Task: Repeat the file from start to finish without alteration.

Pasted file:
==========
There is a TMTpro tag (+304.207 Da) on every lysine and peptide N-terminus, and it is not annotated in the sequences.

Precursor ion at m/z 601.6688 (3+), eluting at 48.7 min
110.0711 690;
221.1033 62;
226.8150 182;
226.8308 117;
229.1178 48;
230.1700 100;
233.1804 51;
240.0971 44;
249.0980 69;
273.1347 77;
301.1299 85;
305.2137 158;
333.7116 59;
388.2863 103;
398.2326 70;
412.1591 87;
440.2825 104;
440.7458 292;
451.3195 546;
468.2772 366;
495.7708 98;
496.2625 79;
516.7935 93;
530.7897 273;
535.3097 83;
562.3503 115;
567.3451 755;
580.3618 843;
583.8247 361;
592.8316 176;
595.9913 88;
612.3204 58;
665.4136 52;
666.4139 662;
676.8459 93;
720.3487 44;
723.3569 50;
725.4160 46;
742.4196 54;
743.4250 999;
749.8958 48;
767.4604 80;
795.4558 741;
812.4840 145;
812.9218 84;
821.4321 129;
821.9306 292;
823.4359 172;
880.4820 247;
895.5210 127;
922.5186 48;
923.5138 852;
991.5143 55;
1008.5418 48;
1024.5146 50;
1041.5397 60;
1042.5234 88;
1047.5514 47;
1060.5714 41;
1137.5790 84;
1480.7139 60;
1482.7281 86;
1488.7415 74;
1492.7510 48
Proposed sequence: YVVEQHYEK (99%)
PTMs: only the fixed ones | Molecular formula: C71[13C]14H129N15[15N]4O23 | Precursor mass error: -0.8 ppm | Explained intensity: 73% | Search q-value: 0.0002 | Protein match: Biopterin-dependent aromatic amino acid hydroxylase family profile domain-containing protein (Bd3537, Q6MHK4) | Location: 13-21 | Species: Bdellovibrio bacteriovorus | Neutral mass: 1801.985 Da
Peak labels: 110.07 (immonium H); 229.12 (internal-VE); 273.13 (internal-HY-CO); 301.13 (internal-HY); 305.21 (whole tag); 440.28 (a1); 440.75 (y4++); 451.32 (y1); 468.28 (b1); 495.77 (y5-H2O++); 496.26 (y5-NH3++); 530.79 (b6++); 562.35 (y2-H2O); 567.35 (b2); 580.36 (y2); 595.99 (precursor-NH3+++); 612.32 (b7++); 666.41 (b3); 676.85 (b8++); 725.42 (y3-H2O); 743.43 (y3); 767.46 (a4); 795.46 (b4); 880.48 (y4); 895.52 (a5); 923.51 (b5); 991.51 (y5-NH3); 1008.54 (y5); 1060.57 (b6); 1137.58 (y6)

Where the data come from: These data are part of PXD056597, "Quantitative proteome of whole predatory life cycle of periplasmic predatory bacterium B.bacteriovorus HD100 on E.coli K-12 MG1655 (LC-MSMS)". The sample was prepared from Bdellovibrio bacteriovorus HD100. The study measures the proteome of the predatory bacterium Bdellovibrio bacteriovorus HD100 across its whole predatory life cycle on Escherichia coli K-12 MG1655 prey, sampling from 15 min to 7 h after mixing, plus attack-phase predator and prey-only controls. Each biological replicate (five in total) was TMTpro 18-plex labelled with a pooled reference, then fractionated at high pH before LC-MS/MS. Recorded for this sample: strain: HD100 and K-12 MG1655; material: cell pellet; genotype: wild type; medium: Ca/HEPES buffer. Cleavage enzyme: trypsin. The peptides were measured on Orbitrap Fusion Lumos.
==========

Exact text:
There is a TMTpro tag (+304.207 Da) on every lysine and peptide N-terminus, and it is not annotated in the sequences.

Precursor ion at m/z 601.6688 (3+), eluting at 48.7 min
110.0711 690;
221.1033 62;
226.8150 182;
226.8308 117;
229.1178 48;
230.1700 100;
233.1804 51;
240.0971 44;
249.0980 69;
273.1347 77;
301.1299 85;
305.2137 158;
333.7116 59;
388.2863 103;
398.2326 70;
412.1591 87;
440.2825 104;
440.7458 292;
451.3195 546;
468.2772 366;
495.7708 98;
496.2625 79;
516.7935 93;
530.7897 273;
535.3097 83;
562.3503 115;
567.3451 755;
580.3618 843;
583.8247 361;
592.8316 176;
595.9913 88;
612.3204 58;
665.4136 52;
666.4139 662;
676.8459 93;
720.3487 44;
723.3569 50;
725.4160 46;
742.4196 54;
743.4250 999;
749.8958 48;
767.4604 80;
795.4558 741;
812.4840 145;
812.9218 84;
821.4321 129;
821.9306 292;
823.4359 172;
880.4820 247;
895.5210 127;
922.5186 48;
923.5138 852;
991.5143 55;
1008.5418 48;
1024.5146 50;
1041.5397 60;
1042.5234 88;
1047.5514 47;
1060.5714 41;
1137.5790 84;
1480.7139 60;
1482.7281 86;
1488.7415 74;
1492.7510 48
Proposed sequence: YVVEQHYEK (99%)
PTMs: only the fixed ones | Molecular formula: C71[13C]14H129N15[15N]4O23 | Precursor mass error: -0.8 ppm | Explained intensity: 73% | Search q-value: 0.0002 | Protein match: Biopterin-dependent aromatic amino acid hydroxylase family profile domain-containing protein (Bd3537, Q6MHK4) | Location: 13-21 | Species: Bdellovibrio bacteriovorus | Neutral mass: 1801.985 Da
Peak labels: 110.07 (immonium H); 229.12 (internal-VE); 273.13 (internal-HY-CO); 301.13 (internal-HY); 305.21 (whole tag); 440.28 (a1); 440.75 (y4++); 451.32 (y1); 468.28 (b1); 495.77 (y5-H2O++); 496.26 (y5-NH3++); 530.79 (b6++); 562.35 (y2-H2O); 567.35 (b2); 580.36 (y2); 595.99 (precursor-NH3+++); 612.32 (b7++); 666.41 (b3); 676.85 (b8++); 725.42 (y3-H2O); 743.43 (y3); 767.46 (a4); 795.46 (b4); 880.48 (y4); 895.52 (a5); 923.51 (b5); 991.51 (y5-NH3); 1008.54 (y5); 1060.57 (b6); 1137.58 (y6)

Where the data come from: These data are part of PXD056597, "Quantitative proteome of whole predatory life cycle of periplasmic predatory bacterium B.bacteriovorus HD100 on E.coli K-12 MG1655 (LC-MSMS)". The sample was prepared from Bdellovibrio bacteriovorus HD100. The study measures the proteome of the predatory bacterium Bdellovibrio bacteriovorus HD100 across its whole predatory life cycle on Escherichia coli K-12 MG1655 prey, sampling from 15 min to 7 h after mixing, plus attack-phase predator and prey-only controls. Each biological replicate (five in total) was TMTpro 18-plex labelled with a pooled reference, then fractionated at high pH before LC-MS/MS. Recorded for this sample: strain: HD100 and K-12 MG1655; material: cell pellet; genotype: wild type; medium: Ca/HEPES buffer. Cleavage enzyme: trypsin. The peptides were measured on Orbitrap Fusion Lumos.